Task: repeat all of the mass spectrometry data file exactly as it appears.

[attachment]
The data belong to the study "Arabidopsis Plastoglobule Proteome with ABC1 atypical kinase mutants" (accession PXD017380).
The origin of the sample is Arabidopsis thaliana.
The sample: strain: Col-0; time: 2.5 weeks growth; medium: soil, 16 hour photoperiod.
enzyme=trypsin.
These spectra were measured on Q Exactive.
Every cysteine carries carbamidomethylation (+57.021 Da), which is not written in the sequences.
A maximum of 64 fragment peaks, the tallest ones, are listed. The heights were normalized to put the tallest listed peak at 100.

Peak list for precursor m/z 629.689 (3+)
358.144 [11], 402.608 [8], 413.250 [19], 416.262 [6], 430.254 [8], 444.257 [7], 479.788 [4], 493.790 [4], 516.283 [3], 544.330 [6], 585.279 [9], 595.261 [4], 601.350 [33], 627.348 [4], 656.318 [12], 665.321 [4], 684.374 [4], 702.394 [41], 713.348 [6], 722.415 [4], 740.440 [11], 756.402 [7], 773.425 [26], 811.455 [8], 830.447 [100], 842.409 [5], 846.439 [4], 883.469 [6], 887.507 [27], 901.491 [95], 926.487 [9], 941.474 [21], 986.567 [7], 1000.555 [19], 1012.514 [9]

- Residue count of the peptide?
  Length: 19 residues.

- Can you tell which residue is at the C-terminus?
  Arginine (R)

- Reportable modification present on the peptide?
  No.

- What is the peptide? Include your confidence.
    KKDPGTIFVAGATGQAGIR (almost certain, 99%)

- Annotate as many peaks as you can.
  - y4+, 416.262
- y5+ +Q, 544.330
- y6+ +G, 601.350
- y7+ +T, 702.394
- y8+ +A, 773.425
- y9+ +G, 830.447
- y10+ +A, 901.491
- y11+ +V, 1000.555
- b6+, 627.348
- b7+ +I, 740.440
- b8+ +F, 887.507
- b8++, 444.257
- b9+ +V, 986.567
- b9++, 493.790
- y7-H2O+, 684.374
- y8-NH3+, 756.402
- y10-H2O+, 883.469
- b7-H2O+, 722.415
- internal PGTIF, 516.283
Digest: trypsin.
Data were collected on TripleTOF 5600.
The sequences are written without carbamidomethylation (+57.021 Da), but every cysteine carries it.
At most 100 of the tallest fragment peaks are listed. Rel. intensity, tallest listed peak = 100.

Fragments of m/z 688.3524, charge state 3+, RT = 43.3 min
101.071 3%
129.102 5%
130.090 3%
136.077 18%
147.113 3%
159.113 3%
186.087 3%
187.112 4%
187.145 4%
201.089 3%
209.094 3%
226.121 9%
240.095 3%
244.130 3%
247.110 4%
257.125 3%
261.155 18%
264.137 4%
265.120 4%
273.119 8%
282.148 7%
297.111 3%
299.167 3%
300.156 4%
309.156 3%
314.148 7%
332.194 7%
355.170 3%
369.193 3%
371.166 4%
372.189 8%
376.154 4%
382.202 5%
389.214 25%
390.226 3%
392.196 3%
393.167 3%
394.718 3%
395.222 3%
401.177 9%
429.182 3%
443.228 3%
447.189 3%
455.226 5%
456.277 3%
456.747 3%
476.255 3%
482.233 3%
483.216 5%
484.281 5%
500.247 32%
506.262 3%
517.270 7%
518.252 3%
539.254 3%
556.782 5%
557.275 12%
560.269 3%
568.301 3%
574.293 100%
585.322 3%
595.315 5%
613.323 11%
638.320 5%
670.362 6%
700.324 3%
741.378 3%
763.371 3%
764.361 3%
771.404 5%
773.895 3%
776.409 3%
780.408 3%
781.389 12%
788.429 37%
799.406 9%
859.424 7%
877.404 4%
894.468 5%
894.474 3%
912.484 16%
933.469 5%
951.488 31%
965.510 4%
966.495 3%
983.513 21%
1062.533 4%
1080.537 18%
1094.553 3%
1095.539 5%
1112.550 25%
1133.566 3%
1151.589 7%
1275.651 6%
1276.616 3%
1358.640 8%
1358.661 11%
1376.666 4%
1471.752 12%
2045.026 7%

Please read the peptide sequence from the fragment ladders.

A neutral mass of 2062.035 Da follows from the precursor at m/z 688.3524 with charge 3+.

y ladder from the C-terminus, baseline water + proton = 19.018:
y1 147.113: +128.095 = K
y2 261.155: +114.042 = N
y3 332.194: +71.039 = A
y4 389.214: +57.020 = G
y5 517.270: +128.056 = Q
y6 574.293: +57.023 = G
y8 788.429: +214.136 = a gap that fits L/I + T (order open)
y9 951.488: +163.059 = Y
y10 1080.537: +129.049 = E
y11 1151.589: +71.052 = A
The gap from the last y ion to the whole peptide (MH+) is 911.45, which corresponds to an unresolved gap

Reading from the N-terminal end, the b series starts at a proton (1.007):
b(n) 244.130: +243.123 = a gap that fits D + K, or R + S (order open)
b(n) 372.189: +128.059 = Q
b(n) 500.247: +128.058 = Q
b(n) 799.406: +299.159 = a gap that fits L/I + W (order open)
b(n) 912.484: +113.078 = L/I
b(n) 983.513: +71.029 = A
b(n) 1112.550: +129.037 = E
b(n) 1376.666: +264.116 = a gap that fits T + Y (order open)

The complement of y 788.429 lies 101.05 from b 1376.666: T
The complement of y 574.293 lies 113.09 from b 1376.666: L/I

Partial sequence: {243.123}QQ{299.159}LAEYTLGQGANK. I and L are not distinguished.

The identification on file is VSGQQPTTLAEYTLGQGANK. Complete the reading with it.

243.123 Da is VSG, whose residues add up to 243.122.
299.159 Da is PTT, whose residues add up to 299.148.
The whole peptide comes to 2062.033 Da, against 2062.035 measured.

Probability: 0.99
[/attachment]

The data belong to the study "Arabidopsis Plastoglobule Proteome with ABC1 atypical kinase mutants" (accession PXD017380).
The origin of the sample is Arabidopsis thaliana.
The sample: strain: Col-0; time: 2.5 weeks growth; medium: soil, 16 hour photoperiod.
enzyme=trypsin.
These spectra were measured on Q Exactive.
Every cysteine carries carbamidomethylation (+57.021 Da), which is not written in the sequences.
A maximum of 64 fragment peaks, the tallest ones, are listed. The heights were normalized to put the tallest listed peak at 100.

Peak list for precursor m/z 629.689 (3+)
358.144 [11], 402.608 [8], 413.250 [19], 416.262 [6], 430.254 [8], 444.257 [7], 479.788 [4], 493.790 [4], 516.283 [3], 544.330 [6], 585.279 [9], 595.261 [4], 601.350 [33], 627.348 [4], 656.318 [12], 665.321 [4], 684.374 [4], 702.394 [41], 713.348 [6], 722.415 [4], 740.440 [11], 756.402 [7], 773.425 [26], 811.455 [8], 830.447 [100], 842.409 [5], 846.439 [4], 883.469 [6], 887.507 [27], 901.491 [95], 926.487 [9], 941.474 [21], 986.567 [7], 1000.555 [19], 1012.514 [9]

- Residue count of the peptide?
  Length: 19 residues.

- Can you tell which residue is at the C-terminus?
  Arginine (R)

- Reportable modification present on the peptide?
  No.

- What is the peptide? Include your confidence.
    KKDPGTIFVAGATGQAGIR (almost certain, 99%)

- Annotate as many peaks as you can.
  - y4+, 416.262
- y5+ +Q, 544.330
- y6+ +G, 601.350
- y7+ +T, 702.394
- y8+ +A, 773.425
- y9+ +G, 830.447
- y10+ +A, 901.491
- y11+ +V, 1000.555
- b6+, 627.348
- b7+ +I, 740.440
- b8+ +F, 887.507
- b8++, 444.257
- b9+ +V, 986.567
- b9++, 493.790
- y7-H2O+, 684.374
- y8-NH3+, 756.402
- y10-H2O+, 883.469
- b7-H2O+, 722.415
- internal PGTIF, 516.283
Digest: trypsin.
Data were collected on TripleTOF 5600.
The sequences are written without carbamidomethylation (+57.021 Da), but every cysteine carries it.
At most 100 of the tallest fragment peaks are listed. Rel. intensity, tallest listed peak = 100.

Fragments of m/z 688.3524, charge state 3+, RT = 43.3 min
101.071 3%
129.102 5%
130.090 3%
136.077 18%
147.113 3%
159.113 3%
186.087 3%
187.112 4%
187.145 4%
201.089 3%
209.094 3%
226.121 9%
240.095 3%
244.130 3%
247.110 4%
257.125 3%
261.155 18%
264.137 4%
265.120 4%
273.119 8%
282.148 7%
297.111 3%
299.167 3%
300.156 4%
309.156 3%
314.148 7%
332.194 7%
355.170 3%
369.193 3%
371.166 4%
372.189 8%
376.154 4%
382.202 5%
389.214 25%
390.226 3%
392.196 3%
393.167 3%
394.718 3%
395.222 3%
401.177 9%
429.182 3%
443.228 3%
447.189 3%
455.226 5%
456.277 3%
456.747 3%
476.255 3%
482.233 3%
483.216 5%
484.281 5%
500.247 32%
506.262 3%
517.270 7%
518.252 3%
539.254 3%
556.782 5%
557.275 12%
560.269 3%
568.301 3%
574.293 100%
585.322 3%
595.315 5%
613.323 11%
638.320 5%
670.362 6%
700.324 3%
741.378 3%
763.371 3%
764.361 3%
771.404 5%
773.895 3%
776.409 3%
780.408 3%
781.389 12%
788.429 37%
799.406 9%
859.424 7%
877.404 4%
894.468 5%
894.474 3%
912.484 16%
933.469 5%
951.488 31%
965.510 4%
966.495 3%
983.513 21%
1062.533 4%
1080.537 18%
1094.553 3%
1095.539 5%
1112.550 25%
1133.566 3%
1151.589 7%
1275.651 6%
1276.616 3%
1358.640 8%
1358.661 11%
1376.666 4%
1471.752 12%
2045.026 7%

Please read the peptide sequence from the fragment ladders.

A neutral mass of 2062.035 Da follows from the precursor at m/z 688.3524 with charge 3+.

y ladder from the C-terminus, baseline water + proton = 19.018:
y1 147.113: +128.095 = K
y2 261.155: +114.042 = N
y3 332.194: +71.039 = A
y4 389.214: +57.020 = G
y5 517.270: +128.056 = Q
y6 574.293: +57.023 = G
y8 788.429: +214.136 = a gap that fits L/I + T (order open)
y9 951.488: +163.059 = Y
y10 1080.537: +129.049 = E
y11 1151.589: +71.052 = A
The gap from the last y ion to the whole peptide (MH+) is 911.45, which corresponds to an unresolved gap

Reading from the N-terminal end, the b series starts at a proton (1.007):
b(n) 244.130: +243.123 = a gap that fits D + K, or R + S (order open)
b(n) 372.189: +128.059 = Q
b(n) 500.247: +128.058 = Q
b(n) 799.406: +299.159 = a gap that fits L/I + W (order open)
b(n) 912.484: +113.078 = L/I
b(n) 983.513: +71.029 = A
b(n) 1112.550: +129.037 = E
b(n) 1376.666: +264.116 = a gap that fits T + Y (order open)

The complement of y 788.429 lies 101.05 from b 1376.666: T
The complement of y 574.293 lies 113.09 from b 1376.666: L/I

Partial sequence: {243.123}QQ{299.159}LAEYTLGQGANK. I and L are not distinguished.

The identification on file is VSGQQPTTLAEYTLGQGANK. Complete the reading with it.

243.123 Da is VSG, whose residues add up to 243.122.
299.159 Da is PTT, whose residues add up to 299.148.
The whole peptide comes to 2062.033 Da, against 2062.035 measured.

Probability: 0.99